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Law clerk as quasi-child

Below is an essay by Jeffrey S. Lehman for our thirty-day series on John Paul Stevens.  Lehman was a law clerk for Justice Stevens during the 1982 Supreme Court term.  The former dean of the University of Michigan Law School and former president of Cornell University, Lehman is currently on leave from the Cornell faculty to serve as Chancellor and Founding Dean of the Peking University School of Transnational Law, which offers mainland China’s first American-style J.D. program and aspires to be the first ABA-accredited law school outside the U.S.

One of the more interesting episodes in my career was the experience of being a named defendant in the affirmative action lawsuit of Grutter v. Bollinger, by virtue of my role as dean of the University of Michigan Law School.  And from the beginning, we worried that Justice Stevens might recuse himself from participating in the case, since I had served as his law clerk twenty years earlier.

We had not found a way to have me dismissed as a defendant before the case reached the Court, and so we waited with baited breath to see whether the grant of certiorari would be accompanied by a telltale indication of the Justice’s recusal.

The Justice took the question seriously and ultimately referred it to the full conference.  Unanimously, his colleagues urged him to stay in the case, and he did. (He subsequently described this process publicly to the Seventh Circuit Judicial Conference.)

When we saw the “clean” grant of certiorari, we celebrated.  Even though the Justice had sided with Allan Bakke in the 1970s, our case was sufficiently different from Bakke that we were very hopeful that he would deem our policy constitutional.  And, as it happened, he ended up joining a five-four majority in our favor.

Privately, however, I did feel a twinge of sadness when the Justice decided not to recuse himself.  After all, if the Michigan dean had been one of the Justice’s children and not me, he would surely have recused himself.   Accordingly, the “victory” of having the Justice remain in the case also marked the painful extinction of a tiny private fantasy – that, as clerks, we were the Justice’s quasi-children.

I suppose many law clerks feel a similar kind of attachment to their judges.  But I daresay the feeling for Stevens clerks was more intense, more universal.  Whenever you speak to a Stevens clerk, you hear a mixture of affection and reverence.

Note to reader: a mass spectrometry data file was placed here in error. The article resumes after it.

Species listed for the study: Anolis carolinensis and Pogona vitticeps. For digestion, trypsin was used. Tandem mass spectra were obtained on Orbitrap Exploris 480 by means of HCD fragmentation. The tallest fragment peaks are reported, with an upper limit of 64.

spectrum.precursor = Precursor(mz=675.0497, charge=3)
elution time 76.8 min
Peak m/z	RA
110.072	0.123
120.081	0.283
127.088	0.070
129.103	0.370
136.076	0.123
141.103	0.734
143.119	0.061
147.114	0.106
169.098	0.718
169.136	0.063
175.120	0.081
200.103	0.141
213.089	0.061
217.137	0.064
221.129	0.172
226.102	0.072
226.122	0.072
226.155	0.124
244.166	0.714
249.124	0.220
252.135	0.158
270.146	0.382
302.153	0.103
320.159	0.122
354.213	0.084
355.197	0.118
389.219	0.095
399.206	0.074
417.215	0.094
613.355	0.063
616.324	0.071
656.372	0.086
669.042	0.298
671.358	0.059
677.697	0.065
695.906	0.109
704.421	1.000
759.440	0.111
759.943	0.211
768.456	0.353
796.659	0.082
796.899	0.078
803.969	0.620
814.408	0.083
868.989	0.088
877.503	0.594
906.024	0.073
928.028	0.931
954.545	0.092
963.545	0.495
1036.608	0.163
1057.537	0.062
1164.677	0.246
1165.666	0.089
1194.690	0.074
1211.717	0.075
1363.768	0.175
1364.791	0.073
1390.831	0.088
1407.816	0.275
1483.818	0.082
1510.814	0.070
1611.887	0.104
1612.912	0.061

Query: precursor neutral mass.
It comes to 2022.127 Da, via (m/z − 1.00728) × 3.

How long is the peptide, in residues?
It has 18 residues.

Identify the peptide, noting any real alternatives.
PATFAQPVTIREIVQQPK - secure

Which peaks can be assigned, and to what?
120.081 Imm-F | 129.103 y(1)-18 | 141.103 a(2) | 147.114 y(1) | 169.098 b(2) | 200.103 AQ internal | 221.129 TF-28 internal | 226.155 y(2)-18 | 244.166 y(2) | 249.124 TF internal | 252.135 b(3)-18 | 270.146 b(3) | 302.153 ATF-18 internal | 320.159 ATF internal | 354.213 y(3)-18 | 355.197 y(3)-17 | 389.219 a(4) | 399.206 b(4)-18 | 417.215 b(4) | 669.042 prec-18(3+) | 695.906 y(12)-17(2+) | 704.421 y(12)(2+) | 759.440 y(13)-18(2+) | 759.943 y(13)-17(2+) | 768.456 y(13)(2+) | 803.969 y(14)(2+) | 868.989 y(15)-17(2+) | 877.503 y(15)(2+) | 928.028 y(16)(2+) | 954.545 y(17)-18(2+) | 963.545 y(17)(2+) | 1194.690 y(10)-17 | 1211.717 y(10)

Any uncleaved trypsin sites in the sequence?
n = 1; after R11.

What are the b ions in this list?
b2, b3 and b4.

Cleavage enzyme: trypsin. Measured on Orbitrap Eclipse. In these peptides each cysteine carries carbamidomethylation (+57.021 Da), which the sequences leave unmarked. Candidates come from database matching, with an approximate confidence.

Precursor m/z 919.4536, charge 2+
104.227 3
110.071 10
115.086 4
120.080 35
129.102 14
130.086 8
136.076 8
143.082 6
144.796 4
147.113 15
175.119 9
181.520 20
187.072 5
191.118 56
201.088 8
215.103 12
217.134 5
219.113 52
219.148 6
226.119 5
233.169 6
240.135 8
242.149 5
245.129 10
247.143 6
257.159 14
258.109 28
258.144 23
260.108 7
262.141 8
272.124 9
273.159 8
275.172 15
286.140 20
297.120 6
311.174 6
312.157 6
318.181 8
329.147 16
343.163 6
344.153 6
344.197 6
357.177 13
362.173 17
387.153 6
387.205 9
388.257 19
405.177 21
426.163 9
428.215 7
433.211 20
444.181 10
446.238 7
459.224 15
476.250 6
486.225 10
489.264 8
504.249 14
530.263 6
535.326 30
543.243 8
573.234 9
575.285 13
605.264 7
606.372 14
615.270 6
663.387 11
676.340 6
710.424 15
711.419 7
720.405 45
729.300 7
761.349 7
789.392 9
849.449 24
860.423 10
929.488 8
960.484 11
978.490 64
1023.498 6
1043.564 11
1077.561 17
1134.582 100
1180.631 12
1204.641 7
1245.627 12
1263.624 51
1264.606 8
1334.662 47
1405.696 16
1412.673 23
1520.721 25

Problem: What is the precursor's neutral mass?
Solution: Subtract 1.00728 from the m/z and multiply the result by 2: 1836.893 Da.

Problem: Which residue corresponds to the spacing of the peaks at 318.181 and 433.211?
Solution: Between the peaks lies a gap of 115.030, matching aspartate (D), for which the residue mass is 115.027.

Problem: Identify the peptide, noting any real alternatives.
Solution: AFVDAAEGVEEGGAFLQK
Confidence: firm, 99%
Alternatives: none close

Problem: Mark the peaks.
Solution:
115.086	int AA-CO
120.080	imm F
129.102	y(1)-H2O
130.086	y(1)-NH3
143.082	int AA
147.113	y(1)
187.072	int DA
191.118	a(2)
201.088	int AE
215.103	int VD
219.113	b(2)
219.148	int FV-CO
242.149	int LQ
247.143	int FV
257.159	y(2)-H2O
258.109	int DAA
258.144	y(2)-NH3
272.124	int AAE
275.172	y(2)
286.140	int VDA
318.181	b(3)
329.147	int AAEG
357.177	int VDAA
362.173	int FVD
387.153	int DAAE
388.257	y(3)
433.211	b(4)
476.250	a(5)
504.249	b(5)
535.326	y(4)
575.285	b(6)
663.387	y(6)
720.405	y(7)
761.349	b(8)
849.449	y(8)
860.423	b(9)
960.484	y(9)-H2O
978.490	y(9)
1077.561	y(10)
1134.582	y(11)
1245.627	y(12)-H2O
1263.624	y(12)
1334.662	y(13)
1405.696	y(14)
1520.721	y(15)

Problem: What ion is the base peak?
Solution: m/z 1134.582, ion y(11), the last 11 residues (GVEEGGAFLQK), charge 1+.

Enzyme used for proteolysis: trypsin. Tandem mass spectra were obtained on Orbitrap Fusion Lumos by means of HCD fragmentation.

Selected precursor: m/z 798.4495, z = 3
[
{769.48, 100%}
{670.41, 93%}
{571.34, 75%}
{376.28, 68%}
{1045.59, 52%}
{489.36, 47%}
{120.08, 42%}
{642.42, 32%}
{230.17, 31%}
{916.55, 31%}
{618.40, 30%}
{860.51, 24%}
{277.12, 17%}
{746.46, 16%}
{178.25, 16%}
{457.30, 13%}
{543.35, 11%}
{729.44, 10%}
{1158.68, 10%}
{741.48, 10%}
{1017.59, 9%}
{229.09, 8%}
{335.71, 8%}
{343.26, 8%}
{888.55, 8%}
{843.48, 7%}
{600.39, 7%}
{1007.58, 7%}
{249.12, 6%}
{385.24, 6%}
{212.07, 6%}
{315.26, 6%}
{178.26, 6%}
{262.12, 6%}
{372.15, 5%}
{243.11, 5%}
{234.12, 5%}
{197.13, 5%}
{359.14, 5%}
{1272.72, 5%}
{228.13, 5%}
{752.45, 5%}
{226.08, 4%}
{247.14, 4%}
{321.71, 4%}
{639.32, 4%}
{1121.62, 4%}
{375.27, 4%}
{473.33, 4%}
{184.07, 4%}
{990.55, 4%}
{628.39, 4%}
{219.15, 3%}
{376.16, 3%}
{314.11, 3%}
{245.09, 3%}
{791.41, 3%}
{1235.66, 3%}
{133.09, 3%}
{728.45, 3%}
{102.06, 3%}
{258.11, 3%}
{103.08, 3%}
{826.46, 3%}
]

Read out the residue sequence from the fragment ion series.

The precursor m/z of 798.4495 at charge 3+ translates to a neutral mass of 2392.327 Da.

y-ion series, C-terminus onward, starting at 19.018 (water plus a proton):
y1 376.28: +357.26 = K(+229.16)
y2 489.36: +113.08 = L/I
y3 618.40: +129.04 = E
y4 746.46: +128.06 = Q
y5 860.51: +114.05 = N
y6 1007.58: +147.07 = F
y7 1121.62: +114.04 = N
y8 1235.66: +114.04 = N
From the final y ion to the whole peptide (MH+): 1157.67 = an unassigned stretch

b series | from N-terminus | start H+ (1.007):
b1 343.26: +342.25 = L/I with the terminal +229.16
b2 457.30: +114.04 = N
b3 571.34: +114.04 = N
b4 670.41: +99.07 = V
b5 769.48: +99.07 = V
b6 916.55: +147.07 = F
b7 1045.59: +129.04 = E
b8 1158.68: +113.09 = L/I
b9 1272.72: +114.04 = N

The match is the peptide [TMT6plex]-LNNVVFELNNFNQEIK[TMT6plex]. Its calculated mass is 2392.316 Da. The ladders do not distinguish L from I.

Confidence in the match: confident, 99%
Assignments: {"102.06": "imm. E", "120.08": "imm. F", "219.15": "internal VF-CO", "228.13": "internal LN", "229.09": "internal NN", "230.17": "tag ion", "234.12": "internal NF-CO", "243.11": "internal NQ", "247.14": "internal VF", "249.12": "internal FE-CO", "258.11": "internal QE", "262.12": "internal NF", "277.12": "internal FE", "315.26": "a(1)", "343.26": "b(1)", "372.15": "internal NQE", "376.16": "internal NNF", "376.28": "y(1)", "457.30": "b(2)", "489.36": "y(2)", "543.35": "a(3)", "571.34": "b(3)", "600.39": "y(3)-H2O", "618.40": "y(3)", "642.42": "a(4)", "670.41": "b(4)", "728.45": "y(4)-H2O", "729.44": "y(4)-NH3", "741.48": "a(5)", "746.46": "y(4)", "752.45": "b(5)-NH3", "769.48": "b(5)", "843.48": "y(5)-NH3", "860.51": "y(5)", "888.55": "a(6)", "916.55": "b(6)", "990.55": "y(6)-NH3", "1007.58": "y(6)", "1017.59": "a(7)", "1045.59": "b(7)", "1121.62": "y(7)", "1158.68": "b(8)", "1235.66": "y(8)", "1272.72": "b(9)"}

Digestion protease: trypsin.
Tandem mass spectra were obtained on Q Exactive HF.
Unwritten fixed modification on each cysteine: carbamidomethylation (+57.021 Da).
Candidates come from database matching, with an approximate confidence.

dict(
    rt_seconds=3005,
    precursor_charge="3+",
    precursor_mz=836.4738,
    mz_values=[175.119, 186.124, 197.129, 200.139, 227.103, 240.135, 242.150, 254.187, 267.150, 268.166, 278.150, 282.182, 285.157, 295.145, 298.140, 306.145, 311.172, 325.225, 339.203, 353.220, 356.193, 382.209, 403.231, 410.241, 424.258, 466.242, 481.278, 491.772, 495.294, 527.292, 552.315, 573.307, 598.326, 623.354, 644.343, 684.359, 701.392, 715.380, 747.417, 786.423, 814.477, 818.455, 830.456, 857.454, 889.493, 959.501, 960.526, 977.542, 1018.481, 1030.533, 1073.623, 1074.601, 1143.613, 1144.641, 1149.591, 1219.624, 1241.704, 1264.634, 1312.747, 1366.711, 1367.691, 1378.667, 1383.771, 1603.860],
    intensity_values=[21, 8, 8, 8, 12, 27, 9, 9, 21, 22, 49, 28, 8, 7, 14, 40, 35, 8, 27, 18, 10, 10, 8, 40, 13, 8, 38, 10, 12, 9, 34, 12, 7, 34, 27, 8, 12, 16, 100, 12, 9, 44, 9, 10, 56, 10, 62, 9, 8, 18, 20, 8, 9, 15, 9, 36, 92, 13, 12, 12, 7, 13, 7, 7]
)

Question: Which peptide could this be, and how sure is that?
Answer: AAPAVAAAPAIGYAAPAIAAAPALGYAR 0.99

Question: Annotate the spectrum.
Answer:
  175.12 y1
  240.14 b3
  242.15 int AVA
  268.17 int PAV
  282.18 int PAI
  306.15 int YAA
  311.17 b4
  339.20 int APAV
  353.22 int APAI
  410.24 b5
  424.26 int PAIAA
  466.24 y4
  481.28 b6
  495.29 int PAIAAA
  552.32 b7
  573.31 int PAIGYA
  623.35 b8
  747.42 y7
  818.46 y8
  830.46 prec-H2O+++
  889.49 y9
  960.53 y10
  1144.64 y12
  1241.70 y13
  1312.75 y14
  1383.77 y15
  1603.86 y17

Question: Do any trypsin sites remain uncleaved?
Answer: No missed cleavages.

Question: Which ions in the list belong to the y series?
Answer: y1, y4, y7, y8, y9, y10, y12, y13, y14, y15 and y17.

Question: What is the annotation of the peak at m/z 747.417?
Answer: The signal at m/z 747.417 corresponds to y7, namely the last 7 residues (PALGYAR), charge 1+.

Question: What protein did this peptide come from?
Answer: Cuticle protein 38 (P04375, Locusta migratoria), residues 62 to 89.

Part of the reason for that affection and reverence is surely the remarkable demeanor – the gentleness, the genuine humility, the generosity of spirit – that Pamela Harris and others have described in this blog.  Another part, I think, has to do with the sense that we had private access to a truly special role model.   During every minute we spent together, he was exemplifying values that we would want to emulate in our own lives.

For example, on my first day in chambers with my co-clerk Carol Lee, the Justice described our respective roles roughly as follows:

“I write my own first drafts not because I think it will produce the best opinions but because it is my way of making sure that I am doing my work as carefully as I can; it is a way of disciplining myself to master the record and to be sure that I have thought through the arguments.”

“Your job is to protect me from myself; you are the last guardians between me and the judgment of history – you have to make sure I have not committed some egregious misjudgment that I will regret forever.”

“When you edit my drafts, you do not need to keep a single word of mine.  Feel free to start over.”

The values that underlay those first comments – humility, dedication to the craft of judging, infinite capacity for hard work, a willingness to treat his young assistants as if they were his intellectual peers – were re-expressed by the Justice every day.

We were also inspired by the Justice’s sheer delight in the law.  Every case was interesting.  Every case had its puzzle.  Every case revealed something about the larger world.  Every day the Justice behaved as though he had the best job in the world because it gave him new opportunities to think and to learn.

The cases from my clerkship year have long since become a blur.  I can only partially recall the long battle over fair use and contributory infringement in the Betamax case, culminating in the great victory of having the case put over for reargument.

I also have dim memories of a case called Jones & Laughlin Steel v. Pfeifer, about how lost wages should be discounted to present value.  That case sticks with me because at conference Justice Stevens was the lone dissenter, but the Chief Justice nonetheless asked him to write the majority opinion.  It was surely a testament to the Justice’s persuasive skills that he ultimately found a path to a unanimous result.

But my memories of the Justice remain as crisp as ever.  His approach to his work, his approach to everyone he interacted with.  He may not have recused himself in Grutter, but he will always be a quasi-parent to me.